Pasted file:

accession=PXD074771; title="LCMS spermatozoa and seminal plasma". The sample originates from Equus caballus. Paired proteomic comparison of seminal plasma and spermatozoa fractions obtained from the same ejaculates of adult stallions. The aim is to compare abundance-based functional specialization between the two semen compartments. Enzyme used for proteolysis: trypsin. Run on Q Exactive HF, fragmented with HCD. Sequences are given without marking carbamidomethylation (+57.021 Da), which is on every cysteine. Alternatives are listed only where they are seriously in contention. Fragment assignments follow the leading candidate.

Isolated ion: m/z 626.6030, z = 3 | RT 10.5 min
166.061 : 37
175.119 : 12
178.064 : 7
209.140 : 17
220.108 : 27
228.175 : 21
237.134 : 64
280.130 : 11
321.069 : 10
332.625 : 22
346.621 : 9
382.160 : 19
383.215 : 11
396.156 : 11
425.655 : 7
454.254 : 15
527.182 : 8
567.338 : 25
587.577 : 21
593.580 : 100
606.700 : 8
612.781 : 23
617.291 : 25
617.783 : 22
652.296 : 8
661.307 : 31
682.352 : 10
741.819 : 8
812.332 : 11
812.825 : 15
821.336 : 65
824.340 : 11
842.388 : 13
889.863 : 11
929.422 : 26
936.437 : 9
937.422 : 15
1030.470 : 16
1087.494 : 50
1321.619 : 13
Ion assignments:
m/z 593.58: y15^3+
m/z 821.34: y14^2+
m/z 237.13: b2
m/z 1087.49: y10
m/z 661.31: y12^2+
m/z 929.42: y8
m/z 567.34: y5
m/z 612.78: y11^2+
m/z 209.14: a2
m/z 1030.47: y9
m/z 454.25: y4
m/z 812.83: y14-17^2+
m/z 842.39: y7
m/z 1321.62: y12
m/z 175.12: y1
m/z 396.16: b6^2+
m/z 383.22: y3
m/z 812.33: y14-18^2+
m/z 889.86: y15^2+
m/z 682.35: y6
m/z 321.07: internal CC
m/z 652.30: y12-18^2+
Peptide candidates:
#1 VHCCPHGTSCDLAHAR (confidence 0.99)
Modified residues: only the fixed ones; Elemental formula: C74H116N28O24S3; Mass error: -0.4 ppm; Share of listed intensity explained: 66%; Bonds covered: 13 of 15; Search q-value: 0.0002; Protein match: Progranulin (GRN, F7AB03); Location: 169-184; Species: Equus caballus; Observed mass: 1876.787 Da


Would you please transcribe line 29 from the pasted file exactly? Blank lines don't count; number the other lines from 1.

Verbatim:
682.352 : 10